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Obama at the 2008 Democratic National Convention « Previous | |Next »
August 30, 2008

Obama's acceptance speech at the 2008 Democratic National Convention was considered to be a powerful one. It was also judged to counter the Republican attacks that Obama is a remote, effete intellectual who doesn't have the wherewithal for bloody political combat. Or that he is no more than a "celebrity", an appeasing, borderline un-American liberal extremist.

Obamarhetoric.jpg Steve Bell

Obama is an orator in the classical, rhetorical tradition with a record of making some great speechescharacterized by spellbinding oration. See the text and video of Obama's speech to the 2004 Democratic National Convention. This is at a time where sound bites and carefully staged imagery are deemed to be the core of political life.

Simon Schama, a professor of history and art history at Columbia University, New York, says in The Guardian, that:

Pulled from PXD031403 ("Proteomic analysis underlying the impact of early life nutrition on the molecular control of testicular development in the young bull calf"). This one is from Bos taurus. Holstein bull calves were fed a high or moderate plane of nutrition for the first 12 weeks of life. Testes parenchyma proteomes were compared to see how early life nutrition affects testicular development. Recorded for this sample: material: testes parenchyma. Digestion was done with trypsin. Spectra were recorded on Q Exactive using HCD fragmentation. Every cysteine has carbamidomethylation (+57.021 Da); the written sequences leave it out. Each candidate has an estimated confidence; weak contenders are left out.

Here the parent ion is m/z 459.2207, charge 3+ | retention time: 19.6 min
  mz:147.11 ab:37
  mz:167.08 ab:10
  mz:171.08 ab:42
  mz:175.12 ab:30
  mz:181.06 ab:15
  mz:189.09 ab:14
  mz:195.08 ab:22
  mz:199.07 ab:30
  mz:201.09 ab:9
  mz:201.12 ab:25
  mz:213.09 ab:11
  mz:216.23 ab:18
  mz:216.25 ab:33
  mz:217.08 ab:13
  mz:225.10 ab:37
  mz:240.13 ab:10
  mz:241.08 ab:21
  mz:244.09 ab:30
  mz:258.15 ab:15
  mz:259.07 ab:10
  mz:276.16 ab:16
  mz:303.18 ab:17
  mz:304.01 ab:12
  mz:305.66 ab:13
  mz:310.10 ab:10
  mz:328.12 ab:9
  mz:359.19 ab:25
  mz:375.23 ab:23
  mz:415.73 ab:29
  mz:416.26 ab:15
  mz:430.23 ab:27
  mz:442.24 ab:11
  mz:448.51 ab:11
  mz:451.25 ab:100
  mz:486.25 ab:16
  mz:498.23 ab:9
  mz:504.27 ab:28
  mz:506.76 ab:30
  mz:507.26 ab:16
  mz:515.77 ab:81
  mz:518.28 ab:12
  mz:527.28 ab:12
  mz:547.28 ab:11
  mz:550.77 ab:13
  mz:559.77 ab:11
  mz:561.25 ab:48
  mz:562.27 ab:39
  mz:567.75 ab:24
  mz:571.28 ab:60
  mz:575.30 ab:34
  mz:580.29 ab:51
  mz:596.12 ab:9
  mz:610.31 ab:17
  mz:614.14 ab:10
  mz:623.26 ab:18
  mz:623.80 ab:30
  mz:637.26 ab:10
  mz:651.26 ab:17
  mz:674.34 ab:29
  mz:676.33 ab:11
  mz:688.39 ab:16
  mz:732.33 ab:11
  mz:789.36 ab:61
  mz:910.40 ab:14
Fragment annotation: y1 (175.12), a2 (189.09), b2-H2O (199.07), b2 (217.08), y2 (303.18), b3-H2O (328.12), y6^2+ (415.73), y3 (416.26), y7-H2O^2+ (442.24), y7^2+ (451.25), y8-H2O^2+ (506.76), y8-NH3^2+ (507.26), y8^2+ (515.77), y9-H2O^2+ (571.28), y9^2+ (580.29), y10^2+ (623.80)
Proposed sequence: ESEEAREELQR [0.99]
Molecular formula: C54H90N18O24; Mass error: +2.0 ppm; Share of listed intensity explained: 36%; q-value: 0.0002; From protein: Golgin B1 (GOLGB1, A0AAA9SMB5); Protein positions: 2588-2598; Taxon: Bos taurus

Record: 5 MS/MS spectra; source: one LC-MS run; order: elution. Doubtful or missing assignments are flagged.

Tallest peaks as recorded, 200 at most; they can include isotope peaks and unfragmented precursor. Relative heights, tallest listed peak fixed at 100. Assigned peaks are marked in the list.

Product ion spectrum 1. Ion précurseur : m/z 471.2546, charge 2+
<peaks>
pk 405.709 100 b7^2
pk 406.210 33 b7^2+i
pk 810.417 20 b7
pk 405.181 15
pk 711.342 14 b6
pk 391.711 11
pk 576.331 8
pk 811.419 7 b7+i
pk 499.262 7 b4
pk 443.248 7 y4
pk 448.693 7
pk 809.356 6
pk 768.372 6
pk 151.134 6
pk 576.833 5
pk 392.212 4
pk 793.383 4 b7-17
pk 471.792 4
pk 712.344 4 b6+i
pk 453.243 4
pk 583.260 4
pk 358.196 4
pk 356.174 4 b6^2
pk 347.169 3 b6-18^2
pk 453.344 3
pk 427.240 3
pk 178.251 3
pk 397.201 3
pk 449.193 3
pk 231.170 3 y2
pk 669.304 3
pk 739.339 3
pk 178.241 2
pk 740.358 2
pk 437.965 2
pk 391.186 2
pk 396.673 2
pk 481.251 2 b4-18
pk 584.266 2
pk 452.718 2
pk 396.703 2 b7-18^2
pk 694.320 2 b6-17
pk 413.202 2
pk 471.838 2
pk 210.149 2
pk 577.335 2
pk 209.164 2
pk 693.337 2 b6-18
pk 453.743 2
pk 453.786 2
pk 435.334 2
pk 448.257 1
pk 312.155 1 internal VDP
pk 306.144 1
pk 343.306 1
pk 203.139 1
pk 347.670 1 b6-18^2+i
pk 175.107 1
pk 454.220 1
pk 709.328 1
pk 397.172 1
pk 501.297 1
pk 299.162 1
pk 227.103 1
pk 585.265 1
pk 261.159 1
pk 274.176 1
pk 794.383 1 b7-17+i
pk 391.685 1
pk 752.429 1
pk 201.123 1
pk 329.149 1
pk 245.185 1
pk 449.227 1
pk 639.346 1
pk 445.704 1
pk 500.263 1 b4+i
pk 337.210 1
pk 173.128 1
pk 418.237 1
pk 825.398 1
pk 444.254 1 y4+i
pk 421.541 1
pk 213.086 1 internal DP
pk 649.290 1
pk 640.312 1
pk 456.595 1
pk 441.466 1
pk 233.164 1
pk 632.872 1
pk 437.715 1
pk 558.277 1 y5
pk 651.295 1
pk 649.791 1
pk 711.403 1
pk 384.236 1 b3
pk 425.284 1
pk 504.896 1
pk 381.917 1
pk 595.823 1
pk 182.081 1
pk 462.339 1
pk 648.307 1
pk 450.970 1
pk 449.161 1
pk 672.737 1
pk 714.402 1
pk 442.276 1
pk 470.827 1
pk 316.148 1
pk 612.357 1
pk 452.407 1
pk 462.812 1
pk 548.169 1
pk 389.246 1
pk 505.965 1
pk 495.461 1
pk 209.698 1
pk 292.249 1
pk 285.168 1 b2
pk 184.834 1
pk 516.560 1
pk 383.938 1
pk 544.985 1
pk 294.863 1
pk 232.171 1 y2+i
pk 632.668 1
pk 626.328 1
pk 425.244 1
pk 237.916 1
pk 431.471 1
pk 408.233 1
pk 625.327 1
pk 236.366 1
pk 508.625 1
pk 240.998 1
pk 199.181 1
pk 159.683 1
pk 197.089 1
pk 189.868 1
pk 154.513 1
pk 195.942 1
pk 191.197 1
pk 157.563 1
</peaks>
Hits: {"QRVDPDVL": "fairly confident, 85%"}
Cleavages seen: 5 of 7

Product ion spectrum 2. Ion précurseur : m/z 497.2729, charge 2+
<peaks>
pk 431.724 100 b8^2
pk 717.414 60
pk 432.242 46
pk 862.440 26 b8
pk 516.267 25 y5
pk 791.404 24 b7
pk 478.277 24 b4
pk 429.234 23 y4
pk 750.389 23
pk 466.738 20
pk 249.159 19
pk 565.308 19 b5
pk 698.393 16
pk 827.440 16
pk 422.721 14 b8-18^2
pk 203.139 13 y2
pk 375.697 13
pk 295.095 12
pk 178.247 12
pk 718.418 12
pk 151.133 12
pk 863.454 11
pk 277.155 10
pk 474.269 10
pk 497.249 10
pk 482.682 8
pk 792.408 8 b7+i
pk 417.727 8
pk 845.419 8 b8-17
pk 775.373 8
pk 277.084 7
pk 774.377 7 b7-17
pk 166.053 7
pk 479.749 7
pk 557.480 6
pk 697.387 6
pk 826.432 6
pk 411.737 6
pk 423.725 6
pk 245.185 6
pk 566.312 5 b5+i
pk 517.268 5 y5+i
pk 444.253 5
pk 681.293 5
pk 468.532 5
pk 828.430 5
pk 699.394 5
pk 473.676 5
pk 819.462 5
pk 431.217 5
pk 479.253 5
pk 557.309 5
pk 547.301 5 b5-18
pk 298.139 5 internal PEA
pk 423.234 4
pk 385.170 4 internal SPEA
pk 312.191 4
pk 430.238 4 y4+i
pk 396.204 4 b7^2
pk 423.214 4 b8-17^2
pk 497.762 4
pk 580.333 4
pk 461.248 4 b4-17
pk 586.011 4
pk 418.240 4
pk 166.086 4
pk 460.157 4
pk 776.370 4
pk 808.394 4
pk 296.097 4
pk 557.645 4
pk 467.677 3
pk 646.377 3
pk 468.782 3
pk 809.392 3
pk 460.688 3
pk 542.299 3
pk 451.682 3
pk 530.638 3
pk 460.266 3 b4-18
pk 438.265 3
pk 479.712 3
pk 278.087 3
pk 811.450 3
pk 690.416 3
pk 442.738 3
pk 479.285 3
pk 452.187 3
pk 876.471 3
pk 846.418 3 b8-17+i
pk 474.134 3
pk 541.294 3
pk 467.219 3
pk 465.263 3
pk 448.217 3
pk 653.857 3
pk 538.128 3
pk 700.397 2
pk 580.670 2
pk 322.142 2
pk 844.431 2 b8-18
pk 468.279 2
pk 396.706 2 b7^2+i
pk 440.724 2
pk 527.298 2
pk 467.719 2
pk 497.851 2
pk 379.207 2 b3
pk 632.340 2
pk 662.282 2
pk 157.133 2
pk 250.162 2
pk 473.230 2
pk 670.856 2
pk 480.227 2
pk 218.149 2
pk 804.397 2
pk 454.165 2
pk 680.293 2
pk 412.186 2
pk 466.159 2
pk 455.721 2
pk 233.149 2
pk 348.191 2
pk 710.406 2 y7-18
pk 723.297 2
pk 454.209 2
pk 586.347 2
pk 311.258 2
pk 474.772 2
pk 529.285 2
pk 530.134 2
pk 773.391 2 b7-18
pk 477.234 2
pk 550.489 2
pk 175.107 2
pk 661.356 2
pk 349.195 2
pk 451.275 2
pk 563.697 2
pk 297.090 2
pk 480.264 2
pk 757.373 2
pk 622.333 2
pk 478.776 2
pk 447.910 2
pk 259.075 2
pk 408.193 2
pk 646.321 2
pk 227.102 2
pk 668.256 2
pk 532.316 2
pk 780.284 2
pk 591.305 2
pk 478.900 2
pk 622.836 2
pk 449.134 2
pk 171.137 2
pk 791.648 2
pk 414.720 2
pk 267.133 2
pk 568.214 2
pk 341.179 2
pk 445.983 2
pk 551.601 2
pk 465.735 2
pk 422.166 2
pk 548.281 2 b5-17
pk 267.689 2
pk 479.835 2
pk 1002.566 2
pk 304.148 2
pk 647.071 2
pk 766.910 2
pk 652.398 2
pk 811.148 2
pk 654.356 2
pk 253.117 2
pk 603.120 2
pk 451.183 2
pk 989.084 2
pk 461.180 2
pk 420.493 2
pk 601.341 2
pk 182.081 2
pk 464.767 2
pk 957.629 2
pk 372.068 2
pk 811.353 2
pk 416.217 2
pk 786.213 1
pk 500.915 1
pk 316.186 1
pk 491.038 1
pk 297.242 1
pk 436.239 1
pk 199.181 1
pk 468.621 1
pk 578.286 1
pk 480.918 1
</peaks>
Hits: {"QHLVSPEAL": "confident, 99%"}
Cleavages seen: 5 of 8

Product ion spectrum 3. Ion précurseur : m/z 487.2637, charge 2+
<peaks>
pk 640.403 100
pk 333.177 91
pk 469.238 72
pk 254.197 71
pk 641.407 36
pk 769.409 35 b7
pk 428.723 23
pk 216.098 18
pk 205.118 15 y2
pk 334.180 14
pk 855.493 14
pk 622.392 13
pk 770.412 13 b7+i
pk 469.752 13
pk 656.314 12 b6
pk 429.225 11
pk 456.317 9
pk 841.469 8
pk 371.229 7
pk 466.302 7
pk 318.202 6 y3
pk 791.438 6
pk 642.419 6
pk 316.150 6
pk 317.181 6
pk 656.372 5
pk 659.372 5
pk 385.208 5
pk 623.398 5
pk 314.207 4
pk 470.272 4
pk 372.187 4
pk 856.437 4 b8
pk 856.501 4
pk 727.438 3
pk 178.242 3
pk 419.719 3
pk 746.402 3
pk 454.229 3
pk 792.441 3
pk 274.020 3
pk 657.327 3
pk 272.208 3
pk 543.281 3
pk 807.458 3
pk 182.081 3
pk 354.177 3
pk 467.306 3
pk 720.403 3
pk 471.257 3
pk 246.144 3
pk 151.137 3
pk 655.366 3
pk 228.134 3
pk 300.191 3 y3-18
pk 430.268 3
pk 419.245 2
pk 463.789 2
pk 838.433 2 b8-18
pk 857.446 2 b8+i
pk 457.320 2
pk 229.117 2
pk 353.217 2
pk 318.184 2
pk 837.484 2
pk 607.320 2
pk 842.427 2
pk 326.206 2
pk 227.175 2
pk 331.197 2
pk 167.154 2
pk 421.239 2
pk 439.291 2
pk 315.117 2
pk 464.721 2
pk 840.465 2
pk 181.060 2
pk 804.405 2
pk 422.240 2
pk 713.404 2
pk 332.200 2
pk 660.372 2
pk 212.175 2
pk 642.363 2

Obama is uniquely qualified to braid together the two great strands of national rhetoric. On the one hand, that of black redemption: saturated with scriptural passion; the eloquence of Martin Luther King (whom in a wonderful conceit Obama simply called "the Preacher"); the language that altered what Lyndon Johnson believed and did. And on the other, the rhetoric of American classicism: Lincoln's, Franklin Roosevelt's and Jack Kennedy's. From these distinct threads he is hoping to make a new American fabric of speech.

Is there a politician of the modern era whose mastery of the seemingly old-fashioned art of political speechmaking is as good as Obama's?

| Posted by Gary Sauer-Thompson at 11:54 PM | | Comments (1)


an analysis of Obama's rhetoric in Slate.